## Using supposition to prove placement of n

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### Using supposition to prove placement of n

Hey guys, I have a question regarding placement suppositions - I.e. when you suppose that a given number (9 in my case, in the example below) belongs to a given box. Whenever you do this, you can sometimes disprove your own supposition if your next placement (of 9a, 9b etc in my example) crashes with any other 9s in the puzzle, or crashes with any other value that you know MUST be in that box that you've supposed the the 9 also must be in. In these cases, you've just proven that the first 9 (the red one) cannot be placed in that box. As such, the 9 MUST belong to the other box and the 3 MUST belong to the box you just supposed that 9 belonged to.

However, as you can see in my example - 9a, 9b, 9c and 9d ALL fit perfectly into their necessary boxes, without ever crashing with anything and it left me with all 9s pseudo-solved. But I'm still left with the conclusion that, yes, the initial (red) 9 CAN be placed in that box, but it may still belong to the other box of that pair.

My question is, does there exist some underlying logic with Sudoku that dictates that, if you can place every number of a given value in a box without them crashing with each other, you can then conclude that the placement is correct? Or is it still not sufficient (because there might be other values that the 9, in my example, could potentially cause crashes with)?

In other words, can you use placement supposition (as I like to call it) ONLY to say "9 can/cannot belong to this box", OR can you also use it to say "9 MUST belong to this box"? Thanks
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Last edited by Madolite on Sun Oct 28, 2018 1:13 pm, edited 1 time in total.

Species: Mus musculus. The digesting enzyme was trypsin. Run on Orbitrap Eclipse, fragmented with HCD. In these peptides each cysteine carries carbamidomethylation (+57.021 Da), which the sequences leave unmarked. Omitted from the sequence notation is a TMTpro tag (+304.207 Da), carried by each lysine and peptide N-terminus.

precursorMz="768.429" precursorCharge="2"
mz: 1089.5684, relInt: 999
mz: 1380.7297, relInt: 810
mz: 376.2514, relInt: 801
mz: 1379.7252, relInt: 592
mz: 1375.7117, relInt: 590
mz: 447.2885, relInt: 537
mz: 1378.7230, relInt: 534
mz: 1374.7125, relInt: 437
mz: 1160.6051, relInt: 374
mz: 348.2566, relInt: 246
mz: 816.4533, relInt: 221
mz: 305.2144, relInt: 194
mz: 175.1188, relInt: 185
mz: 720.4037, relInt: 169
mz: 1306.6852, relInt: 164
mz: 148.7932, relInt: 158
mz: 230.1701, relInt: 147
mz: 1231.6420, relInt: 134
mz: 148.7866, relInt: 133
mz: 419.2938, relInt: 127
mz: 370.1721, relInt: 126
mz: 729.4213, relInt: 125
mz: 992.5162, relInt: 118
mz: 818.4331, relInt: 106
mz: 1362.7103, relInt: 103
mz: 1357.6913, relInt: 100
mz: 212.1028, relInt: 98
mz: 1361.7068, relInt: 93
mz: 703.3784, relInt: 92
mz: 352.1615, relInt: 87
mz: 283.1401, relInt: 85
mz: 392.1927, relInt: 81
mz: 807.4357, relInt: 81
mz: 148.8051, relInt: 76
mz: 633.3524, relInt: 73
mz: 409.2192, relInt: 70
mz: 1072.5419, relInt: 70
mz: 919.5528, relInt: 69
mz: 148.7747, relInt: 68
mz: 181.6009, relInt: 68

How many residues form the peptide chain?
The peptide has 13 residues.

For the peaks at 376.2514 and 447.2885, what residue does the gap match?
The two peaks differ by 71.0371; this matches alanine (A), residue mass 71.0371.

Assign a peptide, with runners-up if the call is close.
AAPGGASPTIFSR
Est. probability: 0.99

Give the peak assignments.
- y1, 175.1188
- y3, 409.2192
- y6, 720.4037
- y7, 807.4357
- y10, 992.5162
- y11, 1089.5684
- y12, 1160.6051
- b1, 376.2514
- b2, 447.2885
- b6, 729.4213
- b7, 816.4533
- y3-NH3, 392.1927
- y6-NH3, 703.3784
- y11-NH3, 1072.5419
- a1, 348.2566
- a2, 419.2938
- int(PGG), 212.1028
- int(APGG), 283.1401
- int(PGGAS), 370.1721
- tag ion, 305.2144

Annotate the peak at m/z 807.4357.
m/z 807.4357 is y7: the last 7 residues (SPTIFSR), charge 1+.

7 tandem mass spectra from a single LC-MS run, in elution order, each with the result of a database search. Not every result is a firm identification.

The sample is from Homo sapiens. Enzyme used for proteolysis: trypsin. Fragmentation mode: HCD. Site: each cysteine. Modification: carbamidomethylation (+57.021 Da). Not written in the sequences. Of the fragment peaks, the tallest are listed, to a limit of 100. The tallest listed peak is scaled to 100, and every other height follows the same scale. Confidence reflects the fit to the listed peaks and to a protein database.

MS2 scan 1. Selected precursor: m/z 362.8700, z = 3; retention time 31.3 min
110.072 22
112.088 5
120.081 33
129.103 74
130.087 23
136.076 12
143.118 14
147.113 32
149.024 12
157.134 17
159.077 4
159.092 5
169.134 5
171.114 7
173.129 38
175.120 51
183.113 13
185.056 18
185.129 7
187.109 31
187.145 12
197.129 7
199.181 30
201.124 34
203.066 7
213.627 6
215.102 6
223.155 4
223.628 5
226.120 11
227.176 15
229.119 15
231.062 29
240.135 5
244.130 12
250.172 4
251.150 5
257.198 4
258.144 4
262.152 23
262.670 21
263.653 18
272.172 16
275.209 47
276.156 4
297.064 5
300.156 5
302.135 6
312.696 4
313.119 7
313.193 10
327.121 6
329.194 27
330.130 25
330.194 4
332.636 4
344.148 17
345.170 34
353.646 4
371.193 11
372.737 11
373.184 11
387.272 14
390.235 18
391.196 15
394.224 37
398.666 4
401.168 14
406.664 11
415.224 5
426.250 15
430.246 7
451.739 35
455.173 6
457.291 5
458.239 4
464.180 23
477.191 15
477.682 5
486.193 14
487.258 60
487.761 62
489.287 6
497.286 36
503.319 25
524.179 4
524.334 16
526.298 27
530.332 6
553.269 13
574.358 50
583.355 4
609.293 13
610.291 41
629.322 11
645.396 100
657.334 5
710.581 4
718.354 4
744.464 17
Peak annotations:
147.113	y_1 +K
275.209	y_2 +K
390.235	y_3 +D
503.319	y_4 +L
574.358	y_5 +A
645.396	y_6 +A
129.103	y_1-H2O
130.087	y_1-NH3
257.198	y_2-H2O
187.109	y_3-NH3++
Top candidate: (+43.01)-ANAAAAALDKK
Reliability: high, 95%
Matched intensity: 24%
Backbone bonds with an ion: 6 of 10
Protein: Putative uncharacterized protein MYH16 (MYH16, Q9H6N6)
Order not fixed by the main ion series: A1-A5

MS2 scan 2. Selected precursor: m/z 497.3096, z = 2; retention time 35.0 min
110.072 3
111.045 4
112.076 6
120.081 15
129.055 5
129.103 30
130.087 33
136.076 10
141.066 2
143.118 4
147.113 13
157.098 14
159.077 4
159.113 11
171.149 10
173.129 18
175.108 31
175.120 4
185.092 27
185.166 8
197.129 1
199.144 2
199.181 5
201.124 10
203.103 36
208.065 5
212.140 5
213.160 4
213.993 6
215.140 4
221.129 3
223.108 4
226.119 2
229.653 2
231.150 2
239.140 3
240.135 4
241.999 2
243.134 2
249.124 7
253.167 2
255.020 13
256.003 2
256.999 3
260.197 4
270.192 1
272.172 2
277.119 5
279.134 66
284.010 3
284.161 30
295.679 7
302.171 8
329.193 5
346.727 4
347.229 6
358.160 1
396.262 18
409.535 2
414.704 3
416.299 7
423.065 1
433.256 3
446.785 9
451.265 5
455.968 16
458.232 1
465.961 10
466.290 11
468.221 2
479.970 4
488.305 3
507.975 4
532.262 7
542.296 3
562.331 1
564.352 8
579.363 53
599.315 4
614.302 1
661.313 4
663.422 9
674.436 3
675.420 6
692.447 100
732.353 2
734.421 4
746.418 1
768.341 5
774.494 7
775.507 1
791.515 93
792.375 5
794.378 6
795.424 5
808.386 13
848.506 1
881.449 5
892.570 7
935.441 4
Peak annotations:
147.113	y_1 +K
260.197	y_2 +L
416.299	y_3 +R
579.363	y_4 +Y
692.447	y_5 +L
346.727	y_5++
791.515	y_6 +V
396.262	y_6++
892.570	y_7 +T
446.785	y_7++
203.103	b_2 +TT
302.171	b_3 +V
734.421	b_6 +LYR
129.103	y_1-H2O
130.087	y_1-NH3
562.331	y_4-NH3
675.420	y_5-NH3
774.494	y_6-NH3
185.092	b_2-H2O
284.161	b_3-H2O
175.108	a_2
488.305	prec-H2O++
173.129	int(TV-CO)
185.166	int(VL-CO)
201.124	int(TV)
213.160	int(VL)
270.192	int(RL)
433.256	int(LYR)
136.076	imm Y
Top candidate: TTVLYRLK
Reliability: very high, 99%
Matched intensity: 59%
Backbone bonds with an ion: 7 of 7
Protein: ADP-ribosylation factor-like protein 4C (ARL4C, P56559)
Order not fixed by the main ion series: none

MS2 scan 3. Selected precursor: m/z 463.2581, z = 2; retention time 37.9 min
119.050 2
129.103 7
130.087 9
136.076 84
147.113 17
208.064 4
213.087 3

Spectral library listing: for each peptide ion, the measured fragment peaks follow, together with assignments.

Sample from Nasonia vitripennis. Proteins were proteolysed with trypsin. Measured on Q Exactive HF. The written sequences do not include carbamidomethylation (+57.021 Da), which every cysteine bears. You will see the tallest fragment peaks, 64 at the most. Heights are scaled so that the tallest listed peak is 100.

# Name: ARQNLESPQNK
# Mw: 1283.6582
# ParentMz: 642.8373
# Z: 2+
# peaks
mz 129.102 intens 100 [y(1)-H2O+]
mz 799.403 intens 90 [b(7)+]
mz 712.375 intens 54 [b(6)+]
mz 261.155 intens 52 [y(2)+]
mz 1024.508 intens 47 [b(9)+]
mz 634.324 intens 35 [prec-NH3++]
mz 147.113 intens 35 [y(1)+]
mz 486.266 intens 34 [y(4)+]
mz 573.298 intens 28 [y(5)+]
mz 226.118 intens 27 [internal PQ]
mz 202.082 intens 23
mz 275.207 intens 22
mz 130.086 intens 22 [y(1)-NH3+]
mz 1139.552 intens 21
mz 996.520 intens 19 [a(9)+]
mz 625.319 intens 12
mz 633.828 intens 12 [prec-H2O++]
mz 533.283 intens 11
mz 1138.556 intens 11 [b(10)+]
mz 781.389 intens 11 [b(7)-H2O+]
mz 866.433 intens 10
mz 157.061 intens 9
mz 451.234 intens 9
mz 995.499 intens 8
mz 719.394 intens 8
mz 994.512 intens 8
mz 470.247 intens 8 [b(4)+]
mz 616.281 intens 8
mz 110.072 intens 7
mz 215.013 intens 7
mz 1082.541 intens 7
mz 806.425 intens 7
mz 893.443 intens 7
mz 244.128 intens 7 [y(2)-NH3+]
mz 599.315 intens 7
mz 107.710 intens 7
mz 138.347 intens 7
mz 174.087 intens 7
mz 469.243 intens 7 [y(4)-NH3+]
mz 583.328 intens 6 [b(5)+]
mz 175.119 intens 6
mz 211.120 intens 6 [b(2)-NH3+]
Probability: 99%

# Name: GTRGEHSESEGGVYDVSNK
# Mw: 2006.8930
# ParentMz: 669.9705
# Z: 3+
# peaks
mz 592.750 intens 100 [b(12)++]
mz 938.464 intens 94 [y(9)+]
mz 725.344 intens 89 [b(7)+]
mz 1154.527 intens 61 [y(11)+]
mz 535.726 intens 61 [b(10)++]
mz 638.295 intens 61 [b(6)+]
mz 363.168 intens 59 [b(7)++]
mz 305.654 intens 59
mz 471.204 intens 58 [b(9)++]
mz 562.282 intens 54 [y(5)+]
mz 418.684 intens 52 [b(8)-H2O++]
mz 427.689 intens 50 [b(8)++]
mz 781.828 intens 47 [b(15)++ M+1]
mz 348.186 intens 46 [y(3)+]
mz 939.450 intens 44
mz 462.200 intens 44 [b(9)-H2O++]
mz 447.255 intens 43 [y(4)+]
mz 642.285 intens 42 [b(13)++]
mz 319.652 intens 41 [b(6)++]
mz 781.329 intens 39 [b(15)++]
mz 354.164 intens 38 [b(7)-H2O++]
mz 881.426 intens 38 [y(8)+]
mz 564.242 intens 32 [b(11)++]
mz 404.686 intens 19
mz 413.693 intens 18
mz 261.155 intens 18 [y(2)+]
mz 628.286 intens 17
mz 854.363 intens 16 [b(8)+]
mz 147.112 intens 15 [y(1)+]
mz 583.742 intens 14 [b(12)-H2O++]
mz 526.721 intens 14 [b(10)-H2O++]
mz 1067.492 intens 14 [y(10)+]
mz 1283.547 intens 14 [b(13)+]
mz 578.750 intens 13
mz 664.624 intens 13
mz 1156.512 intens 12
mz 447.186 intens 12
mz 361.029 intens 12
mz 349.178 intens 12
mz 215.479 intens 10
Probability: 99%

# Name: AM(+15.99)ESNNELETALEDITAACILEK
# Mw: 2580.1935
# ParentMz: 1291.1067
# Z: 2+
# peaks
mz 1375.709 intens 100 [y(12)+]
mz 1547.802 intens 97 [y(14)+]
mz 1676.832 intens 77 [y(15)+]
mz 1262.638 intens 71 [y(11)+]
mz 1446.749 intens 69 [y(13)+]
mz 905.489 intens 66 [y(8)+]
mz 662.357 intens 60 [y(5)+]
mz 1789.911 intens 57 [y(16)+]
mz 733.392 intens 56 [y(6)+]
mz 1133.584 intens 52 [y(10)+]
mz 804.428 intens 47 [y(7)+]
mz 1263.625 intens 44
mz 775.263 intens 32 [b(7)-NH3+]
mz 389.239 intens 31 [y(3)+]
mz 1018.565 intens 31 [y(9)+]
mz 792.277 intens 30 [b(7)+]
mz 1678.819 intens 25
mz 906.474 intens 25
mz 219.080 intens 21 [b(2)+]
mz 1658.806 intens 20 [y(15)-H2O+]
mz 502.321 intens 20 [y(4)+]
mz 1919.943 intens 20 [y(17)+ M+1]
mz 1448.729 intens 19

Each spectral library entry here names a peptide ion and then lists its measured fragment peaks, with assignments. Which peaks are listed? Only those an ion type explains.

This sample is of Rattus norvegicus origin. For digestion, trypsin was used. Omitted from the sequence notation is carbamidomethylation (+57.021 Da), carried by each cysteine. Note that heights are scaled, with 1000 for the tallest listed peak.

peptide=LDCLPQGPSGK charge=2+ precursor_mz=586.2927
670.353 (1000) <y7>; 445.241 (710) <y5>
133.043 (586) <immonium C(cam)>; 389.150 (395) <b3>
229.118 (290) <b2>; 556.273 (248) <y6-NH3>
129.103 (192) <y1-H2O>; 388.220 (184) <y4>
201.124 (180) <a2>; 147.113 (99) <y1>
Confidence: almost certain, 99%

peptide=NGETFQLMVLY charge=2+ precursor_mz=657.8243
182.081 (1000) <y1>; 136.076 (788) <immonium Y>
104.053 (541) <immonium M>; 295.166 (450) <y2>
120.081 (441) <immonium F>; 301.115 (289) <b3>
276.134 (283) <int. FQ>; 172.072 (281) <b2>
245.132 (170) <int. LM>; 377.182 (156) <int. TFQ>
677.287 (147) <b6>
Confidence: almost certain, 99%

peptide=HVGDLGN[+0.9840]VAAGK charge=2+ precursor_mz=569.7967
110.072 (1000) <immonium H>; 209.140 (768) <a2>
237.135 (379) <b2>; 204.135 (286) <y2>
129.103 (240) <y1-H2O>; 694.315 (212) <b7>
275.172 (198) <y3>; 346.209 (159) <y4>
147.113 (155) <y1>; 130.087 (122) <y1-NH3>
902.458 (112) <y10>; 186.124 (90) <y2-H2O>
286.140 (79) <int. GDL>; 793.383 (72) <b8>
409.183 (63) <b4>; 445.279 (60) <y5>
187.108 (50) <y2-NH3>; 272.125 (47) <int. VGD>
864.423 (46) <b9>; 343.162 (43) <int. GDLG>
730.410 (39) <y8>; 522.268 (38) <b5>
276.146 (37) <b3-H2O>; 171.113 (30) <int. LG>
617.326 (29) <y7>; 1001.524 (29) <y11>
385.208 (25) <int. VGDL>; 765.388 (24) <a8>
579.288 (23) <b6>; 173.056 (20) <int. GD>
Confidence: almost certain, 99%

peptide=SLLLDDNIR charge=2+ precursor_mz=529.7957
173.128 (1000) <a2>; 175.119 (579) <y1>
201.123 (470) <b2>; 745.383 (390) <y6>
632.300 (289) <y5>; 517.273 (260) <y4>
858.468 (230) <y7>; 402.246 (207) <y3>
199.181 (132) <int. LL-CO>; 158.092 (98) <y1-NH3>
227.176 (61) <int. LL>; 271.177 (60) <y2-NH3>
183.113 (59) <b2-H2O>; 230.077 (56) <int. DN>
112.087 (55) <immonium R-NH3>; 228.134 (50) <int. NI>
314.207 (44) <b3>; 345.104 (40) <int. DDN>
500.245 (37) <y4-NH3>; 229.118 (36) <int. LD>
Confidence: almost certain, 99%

Posts: 22
Joined: 25 October 2018

### Re: Using supposition to prove placement of n

Welcome to the forum.

The technique you're using here is sometimes called the Thread of Ariadne, also known as guessing. You make a guess and, if it leads to a contradiction, you backtrack and take another path. You certainly can place the 9s is the way you illustrate, but you finish up with a clash (not crash) for instance in box 2 (we refer to a 3x3 set of cells as a box), where there is no cell in which to place a 2.

Hope that helps,

Mike Metcalf

m_b_metcalf
2017 Supporter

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Location: Berlin

### Re: Using supposition to prove placement of n

Madolite wrote:My question is, does there exist some underlying logic with Sudoku that dictates that, if you can place every number of a given value in a box cell without them crashing with each other, you can then conclude that the placement is correct? Or is it still not sufficient (because there might be other values that the 9, in my example, could potentially cause crashes with)?

I think you answered your own question by noticing that you can't place 9 in the cell you originally assumed for it (row 2, column 3). While the pattern of 9s you described is valid by itself, it will clash with other digits, which proves that pattern false. Thus, the answer to your question is NO. Solving techniques like Templates or POM exist that look at all possible placement patterns for each digit and find which ones are possible and which are not, but they're mostly used by software solvers and not humans.